What is the classification of Joint Advantage® tablets?


Merchandise imported into the U.S. is classified under the HTSUS. Tariff classification is governed by the principles set forth in the General Rules of Interpretation (GRIs) and, in the absence of special language or context that requires otherwise, by the Additional U.S. Rules of Interpretation. The GRIs and the Additional U.S. Rules of Interpretation are part of the HTSUS and are to be considered statutory provisions of law.

GRI 1 requires that classification be determined first according to the terms of the headings of the tariff schedule and any related section or chapter notes and, unless otherwise required, according to the remaining GRIs taken in order. GRI 6 requires that the classification of goods in the subheadings of headings shall be determined according to the terms of those subheadings, any related subheading notes and mutatis mutandis, to the GRIs. In interpreting the HTSUS, the Explanatory Notes (ENs) of the Harmonized Commodity Description and Coding System may be utilized. The ENs, although not dispositive or legally binding, provide a commentary on the scope of each heading, and are generally indicative of the proper interpretation of the HTSUSA. See T.D. 8980, 54 Fed. Reg. 35127 (August 23, 1989).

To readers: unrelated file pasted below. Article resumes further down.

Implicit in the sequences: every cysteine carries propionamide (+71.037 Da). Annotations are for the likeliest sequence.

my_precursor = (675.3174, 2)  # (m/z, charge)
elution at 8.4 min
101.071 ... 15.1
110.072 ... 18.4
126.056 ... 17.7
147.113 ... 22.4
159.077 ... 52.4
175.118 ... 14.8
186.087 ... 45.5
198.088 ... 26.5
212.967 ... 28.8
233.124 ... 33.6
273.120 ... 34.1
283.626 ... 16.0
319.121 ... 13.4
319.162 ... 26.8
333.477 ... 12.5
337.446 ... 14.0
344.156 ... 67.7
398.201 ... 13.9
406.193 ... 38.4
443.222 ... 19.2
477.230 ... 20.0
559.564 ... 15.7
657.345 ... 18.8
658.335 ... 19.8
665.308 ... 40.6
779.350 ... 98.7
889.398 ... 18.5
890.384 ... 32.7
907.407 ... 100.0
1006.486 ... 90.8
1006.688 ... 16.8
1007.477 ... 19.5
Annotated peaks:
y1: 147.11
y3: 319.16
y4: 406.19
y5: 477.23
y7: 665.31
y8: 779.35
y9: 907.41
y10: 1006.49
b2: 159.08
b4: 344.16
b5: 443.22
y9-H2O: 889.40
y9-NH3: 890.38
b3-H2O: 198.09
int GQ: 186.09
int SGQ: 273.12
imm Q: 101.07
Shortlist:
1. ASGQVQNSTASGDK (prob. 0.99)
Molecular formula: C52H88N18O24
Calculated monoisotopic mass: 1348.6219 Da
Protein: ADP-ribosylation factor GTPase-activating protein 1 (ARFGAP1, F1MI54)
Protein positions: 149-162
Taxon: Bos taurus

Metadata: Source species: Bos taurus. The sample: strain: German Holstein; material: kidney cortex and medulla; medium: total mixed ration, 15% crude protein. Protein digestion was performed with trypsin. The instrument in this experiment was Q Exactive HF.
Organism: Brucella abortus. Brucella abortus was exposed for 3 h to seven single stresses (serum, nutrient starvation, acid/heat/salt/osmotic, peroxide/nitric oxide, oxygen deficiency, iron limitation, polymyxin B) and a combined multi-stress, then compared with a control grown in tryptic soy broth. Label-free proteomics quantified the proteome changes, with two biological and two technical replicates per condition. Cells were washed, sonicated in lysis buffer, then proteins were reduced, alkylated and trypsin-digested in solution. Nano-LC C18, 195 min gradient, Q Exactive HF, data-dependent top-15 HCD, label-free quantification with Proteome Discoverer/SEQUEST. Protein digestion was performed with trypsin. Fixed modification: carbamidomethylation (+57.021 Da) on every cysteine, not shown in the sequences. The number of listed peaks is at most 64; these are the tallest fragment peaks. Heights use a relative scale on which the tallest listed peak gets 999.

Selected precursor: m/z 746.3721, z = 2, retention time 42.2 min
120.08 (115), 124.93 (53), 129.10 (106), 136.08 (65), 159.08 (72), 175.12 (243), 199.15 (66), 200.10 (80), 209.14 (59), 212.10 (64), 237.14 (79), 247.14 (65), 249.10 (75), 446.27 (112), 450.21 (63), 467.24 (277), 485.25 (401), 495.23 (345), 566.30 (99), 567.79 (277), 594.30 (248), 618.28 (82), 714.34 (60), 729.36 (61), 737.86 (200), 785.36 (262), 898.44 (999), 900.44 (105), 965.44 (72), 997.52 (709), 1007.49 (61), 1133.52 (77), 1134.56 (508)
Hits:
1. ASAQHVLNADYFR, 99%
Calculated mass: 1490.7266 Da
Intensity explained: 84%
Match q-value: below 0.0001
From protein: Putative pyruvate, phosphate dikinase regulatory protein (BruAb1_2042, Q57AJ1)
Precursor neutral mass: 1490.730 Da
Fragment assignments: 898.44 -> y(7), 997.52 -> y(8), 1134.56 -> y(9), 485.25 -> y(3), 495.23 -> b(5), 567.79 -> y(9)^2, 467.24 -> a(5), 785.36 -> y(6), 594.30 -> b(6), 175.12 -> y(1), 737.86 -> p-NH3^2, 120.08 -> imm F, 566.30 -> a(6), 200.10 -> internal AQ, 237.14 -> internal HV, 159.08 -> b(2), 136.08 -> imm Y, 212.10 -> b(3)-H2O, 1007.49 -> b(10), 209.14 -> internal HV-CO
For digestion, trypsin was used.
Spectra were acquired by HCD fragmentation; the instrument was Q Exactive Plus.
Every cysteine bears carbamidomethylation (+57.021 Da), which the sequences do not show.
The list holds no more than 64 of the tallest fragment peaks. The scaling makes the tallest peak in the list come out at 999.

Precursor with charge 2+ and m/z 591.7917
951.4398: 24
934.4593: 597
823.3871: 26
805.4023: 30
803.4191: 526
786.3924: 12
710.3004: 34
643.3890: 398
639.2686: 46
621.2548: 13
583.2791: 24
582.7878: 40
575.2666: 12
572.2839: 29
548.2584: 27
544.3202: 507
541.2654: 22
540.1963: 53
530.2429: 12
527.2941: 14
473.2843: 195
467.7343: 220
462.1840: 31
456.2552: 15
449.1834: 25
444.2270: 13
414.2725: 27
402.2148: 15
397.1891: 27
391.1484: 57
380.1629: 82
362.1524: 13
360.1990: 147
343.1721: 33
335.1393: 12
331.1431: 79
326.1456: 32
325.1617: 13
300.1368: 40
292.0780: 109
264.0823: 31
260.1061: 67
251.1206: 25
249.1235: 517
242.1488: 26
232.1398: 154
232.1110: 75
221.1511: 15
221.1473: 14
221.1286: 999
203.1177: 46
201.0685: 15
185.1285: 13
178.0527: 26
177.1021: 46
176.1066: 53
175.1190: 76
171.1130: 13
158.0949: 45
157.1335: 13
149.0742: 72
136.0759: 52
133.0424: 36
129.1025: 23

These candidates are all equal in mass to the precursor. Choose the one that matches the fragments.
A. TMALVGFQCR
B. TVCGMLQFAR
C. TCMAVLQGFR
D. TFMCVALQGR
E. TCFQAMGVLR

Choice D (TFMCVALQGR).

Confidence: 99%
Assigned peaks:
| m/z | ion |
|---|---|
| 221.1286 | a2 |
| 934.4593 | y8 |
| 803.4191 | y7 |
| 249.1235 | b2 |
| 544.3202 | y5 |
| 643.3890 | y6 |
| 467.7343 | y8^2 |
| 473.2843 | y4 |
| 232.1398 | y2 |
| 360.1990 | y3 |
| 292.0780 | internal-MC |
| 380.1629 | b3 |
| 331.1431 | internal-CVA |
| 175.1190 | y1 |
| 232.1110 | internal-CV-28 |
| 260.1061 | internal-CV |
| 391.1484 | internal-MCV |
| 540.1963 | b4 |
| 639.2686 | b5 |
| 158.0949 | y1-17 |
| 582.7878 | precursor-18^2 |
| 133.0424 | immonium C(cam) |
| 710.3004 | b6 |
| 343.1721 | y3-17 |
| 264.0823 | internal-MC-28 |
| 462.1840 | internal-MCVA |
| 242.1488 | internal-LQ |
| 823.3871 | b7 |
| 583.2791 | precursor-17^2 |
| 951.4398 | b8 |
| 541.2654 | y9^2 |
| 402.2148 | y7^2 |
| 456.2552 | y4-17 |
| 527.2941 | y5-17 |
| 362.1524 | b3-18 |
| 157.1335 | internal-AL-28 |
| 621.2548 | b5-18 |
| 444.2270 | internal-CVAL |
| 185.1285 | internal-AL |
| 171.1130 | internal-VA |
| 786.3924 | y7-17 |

The following HTSUS provisions are relevant to the classification of this product:

Food preparations not elsewhere specified or included:


2106.90.99 Other